Sunday, August 1, 2010

The PEBL Trail-making test: Results

A while back, I blogged about the trailmaking test, and some of the algorithms used to do target path layout to hopefully produce better and more consistent results. The test actually contains two conditions: 1. Moving through points 1..25; and 2. Alternating between letters and numbers: 1 A 2 B 3 C .... I ran fifteen rounds of the test on myself.  Each point configuration is tested twice: once with numbers, and once alternating.  The order is mixed, so you tend to get half of configurations first as numbers only, and half in the mixed condition.  Also, the points are reflected across a vertical axis so that the problem is identical, but the details are a bit different.  I ran this twice: one with the 'path-shortening' algorithms to produce an efficient path (Which appears in the version in the PEBL Test Battery, and one with a random path through the points.  The following compares my mean solution times in seconds for Type A (numbers only)  and Type B (number-letter alternating) trials, and include standard deviations.

Type    Random                Shortened       
   A     35.6 s (4.4 s)   13.0 s (2.4 s)
   B     36.8 s (4.6 s)   16.3 s (3.1 s)
  B/A    1.03               1.25

The results look promising. First, the time to complete was more than cut in half, while the effect of alternating actually INCREASED, both in absolute and relative magnitude.  The relative difference between A and B was about 25%.  Also, the variability of solutions decreased substantially.  The shortening seems to have done the trick, at least for me, and makes it makes it so you can test about twice as many trials in the same time.

I also wanted to look at whether there were any meaningful order effects.  Remember that type A and Type B use the same configurations, but simply reflect the points across the vertical center:

Does having experience with the same configuration 'help' the second time through?  Personally, it was difficult to notice, even when I knew there are duplicates. On average, there did seem to be an effect of whether it was first or second time through, for both test types, with time decreasing the second time through:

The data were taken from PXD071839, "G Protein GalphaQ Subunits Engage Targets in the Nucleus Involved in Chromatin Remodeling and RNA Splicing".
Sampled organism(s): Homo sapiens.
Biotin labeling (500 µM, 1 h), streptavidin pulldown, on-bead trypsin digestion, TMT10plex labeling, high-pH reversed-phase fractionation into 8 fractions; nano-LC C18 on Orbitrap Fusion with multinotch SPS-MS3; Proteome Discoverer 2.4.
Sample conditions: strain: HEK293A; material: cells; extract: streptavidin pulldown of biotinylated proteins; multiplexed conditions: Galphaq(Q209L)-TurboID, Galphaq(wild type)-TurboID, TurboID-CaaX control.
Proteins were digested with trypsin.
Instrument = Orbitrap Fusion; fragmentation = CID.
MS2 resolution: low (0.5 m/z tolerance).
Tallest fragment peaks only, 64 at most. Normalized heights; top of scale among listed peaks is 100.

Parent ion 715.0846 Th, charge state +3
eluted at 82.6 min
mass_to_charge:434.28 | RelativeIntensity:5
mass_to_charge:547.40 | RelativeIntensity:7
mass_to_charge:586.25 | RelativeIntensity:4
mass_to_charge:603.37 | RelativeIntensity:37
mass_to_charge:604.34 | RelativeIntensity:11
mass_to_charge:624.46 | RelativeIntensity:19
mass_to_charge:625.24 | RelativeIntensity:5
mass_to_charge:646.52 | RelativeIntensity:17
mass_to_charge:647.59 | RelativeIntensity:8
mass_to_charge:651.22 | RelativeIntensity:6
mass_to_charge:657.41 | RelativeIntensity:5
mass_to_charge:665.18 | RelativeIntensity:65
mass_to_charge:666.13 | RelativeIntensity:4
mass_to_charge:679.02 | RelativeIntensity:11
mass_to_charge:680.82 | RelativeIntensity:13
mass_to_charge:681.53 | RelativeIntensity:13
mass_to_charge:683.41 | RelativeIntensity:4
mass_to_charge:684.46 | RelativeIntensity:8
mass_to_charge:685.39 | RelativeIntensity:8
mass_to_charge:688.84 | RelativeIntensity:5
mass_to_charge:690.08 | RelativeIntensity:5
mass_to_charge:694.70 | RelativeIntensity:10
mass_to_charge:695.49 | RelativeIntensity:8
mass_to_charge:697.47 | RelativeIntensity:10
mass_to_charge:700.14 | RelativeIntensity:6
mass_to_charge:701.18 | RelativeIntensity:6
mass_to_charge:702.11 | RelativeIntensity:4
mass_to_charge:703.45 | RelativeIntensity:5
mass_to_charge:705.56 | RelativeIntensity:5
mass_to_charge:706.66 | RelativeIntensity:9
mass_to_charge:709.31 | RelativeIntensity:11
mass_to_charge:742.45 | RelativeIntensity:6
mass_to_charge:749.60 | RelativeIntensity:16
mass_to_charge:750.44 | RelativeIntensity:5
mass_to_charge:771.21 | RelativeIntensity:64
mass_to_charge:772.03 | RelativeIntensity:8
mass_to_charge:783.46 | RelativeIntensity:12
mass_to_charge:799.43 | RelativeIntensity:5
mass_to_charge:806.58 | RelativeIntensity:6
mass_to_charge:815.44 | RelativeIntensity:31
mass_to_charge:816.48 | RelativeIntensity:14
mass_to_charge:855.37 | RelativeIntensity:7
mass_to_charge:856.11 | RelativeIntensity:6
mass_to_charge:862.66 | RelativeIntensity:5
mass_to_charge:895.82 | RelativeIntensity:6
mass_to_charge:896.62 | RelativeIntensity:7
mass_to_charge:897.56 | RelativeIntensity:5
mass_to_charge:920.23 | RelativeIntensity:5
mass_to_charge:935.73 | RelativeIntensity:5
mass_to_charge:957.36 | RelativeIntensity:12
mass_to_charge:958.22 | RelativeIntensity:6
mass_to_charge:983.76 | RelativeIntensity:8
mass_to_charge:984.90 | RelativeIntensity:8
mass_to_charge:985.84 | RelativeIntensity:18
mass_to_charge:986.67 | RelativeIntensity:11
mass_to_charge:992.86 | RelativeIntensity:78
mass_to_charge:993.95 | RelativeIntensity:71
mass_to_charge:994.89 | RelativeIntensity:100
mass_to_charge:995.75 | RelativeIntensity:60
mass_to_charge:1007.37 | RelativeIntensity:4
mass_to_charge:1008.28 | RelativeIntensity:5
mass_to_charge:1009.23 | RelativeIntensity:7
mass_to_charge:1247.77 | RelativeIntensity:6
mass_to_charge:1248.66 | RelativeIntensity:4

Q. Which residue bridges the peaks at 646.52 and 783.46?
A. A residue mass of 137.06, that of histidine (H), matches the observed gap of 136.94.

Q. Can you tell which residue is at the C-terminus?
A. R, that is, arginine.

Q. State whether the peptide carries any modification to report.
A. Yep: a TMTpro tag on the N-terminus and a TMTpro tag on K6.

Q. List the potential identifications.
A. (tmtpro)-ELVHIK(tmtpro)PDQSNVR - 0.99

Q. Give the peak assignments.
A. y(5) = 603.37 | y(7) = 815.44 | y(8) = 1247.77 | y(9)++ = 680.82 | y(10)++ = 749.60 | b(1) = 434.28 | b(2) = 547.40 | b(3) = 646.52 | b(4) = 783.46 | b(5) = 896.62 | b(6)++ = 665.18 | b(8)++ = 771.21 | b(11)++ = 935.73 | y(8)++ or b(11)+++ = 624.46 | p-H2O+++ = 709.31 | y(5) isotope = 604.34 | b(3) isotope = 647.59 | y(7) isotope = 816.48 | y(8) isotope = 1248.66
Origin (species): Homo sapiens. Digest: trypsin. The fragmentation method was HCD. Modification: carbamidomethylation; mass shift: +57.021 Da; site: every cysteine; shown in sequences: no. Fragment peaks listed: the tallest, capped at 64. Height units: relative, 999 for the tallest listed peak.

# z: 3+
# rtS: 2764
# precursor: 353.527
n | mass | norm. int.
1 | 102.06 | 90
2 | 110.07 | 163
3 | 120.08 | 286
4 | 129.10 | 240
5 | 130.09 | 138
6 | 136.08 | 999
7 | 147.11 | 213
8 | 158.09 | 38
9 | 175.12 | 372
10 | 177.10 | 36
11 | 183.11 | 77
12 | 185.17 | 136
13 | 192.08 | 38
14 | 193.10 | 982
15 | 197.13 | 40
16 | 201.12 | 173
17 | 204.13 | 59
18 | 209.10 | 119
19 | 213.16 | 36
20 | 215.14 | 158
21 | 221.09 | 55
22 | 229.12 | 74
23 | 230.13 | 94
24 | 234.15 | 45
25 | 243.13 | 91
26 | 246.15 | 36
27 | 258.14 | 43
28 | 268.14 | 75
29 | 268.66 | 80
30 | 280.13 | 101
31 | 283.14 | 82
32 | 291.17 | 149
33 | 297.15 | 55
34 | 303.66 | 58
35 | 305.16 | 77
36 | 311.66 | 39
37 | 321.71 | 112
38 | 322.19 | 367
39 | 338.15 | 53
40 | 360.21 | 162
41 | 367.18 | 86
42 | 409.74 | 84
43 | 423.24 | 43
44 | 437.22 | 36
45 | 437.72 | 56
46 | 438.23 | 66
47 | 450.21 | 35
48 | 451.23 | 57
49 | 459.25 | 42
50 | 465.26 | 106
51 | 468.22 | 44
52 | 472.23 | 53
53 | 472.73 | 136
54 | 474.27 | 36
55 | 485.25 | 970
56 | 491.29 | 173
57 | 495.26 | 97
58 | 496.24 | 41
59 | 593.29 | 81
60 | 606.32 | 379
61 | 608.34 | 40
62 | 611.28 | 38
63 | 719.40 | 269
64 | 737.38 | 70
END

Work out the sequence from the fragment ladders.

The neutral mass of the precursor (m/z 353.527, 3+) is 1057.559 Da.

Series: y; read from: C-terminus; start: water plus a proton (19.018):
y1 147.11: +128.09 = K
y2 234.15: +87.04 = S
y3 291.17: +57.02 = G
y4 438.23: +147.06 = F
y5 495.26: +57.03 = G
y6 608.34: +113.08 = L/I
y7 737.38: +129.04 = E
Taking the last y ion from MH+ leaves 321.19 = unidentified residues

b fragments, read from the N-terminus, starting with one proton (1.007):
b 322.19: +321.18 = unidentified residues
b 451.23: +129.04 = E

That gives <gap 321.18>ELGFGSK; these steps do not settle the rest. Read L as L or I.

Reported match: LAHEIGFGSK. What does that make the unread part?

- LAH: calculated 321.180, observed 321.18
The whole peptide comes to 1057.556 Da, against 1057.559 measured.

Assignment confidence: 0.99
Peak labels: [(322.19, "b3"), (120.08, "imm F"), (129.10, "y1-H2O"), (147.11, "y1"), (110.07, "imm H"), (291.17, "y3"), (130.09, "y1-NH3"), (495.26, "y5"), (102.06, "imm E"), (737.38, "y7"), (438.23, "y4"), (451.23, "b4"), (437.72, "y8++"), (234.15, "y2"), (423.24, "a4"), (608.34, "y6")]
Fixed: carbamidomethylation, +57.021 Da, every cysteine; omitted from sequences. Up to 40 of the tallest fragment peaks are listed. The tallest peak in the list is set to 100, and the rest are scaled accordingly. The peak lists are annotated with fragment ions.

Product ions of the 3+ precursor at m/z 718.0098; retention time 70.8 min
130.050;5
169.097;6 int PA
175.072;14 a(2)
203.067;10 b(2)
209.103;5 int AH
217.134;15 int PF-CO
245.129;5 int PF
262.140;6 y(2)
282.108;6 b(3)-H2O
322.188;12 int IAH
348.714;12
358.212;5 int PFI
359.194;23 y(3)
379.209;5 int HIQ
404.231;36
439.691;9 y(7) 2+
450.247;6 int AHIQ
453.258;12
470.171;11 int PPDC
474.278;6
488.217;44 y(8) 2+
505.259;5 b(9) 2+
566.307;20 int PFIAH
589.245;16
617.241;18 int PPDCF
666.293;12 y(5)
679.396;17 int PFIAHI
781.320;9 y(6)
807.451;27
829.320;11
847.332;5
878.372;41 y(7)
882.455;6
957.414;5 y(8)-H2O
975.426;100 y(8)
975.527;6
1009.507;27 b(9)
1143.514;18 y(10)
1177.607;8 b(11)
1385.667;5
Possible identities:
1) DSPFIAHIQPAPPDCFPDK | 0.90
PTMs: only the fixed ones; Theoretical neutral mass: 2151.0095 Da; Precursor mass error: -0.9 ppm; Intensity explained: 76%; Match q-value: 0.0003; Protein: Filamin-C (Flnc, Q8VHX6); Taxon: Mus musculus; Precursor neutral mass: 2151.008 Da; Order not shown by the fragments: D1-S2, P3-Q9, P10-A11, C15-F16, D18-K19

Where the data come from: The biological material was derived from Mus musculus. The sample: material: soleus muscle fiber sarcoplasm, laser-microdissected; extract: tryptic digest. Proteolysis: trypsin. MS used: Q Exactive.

Numbers    Alternating
 First        25.9  s     28.2 s
 Second    22.9  s     25.2 s

But this should be taken with a grain of salt, because there is an overall effect or order--I might have just gotten better with time even if I didn't remember the problem, and there were no repeats. I did an ANOVA to examine whether the effect of first/second test was reliable:

                  stimate      St. Err. t val. Pr(>|t|)   
(Intercept)      35120.7      963.7  36.442   <2e-16 ***
Noise type      -21535.7      986.0 -21.842   <2e-16 ***
Test Type (A/B)   2292.0      977.2   2.346   0.0226 * 
Test order (1/2)  -106.7      988.2  -0.108   0.9144   
Signif. codes:  0 ‘***’ 0.001 ‘**’ 0.01 ‘*’ 0.05 ‘.’ 0.1 ‘ ’ 1

Residual standard error: 3784 on 56 degrees of freedom
Multiple R-squared: 0.8978,    Adjusted R-squared: 0.8923
F-statistic:   164 on 3 and 56 DF,  p-value: < 2.2e-16

Results indicate that there was no reliable effect of test order, despite reliable main effects of noise type and test type.  I wouldn't say we are completely in the clear, but it is a good indication that using dual forms of the test is acceptable.

Using the tests twice means that you can directly compare problems, because the have sort of equivalent complexity. This was a big problem with the original Reitan points--the A form was shorter than the B form.  Now, considering just the 'reduced-length' tests, I found that for me, I solved 14 out of 15 of the numbers-only tests faster.  For the one that was slower, I was moving fast on the numbers only problems and didn't realize I missed a point, then had to backtrack 3 or 4 points to get it.  Here is a a plot showing individual solution times for the reduced-noise tests:

Here is another way of looking at the data. The red points are the 'shortened' ones, and the black are the random points.  Lines connect the two versions of the equivalent test (numbers-only versus alternating).  The same test was more consistently slower in the abbreviated test than in the random location path.

So that is a brief look at the data from the PEBL Trail-making task.  I think that having some published norms for the task would be great.  Anyone want to help?  Sign up for and email the pebl-norms list.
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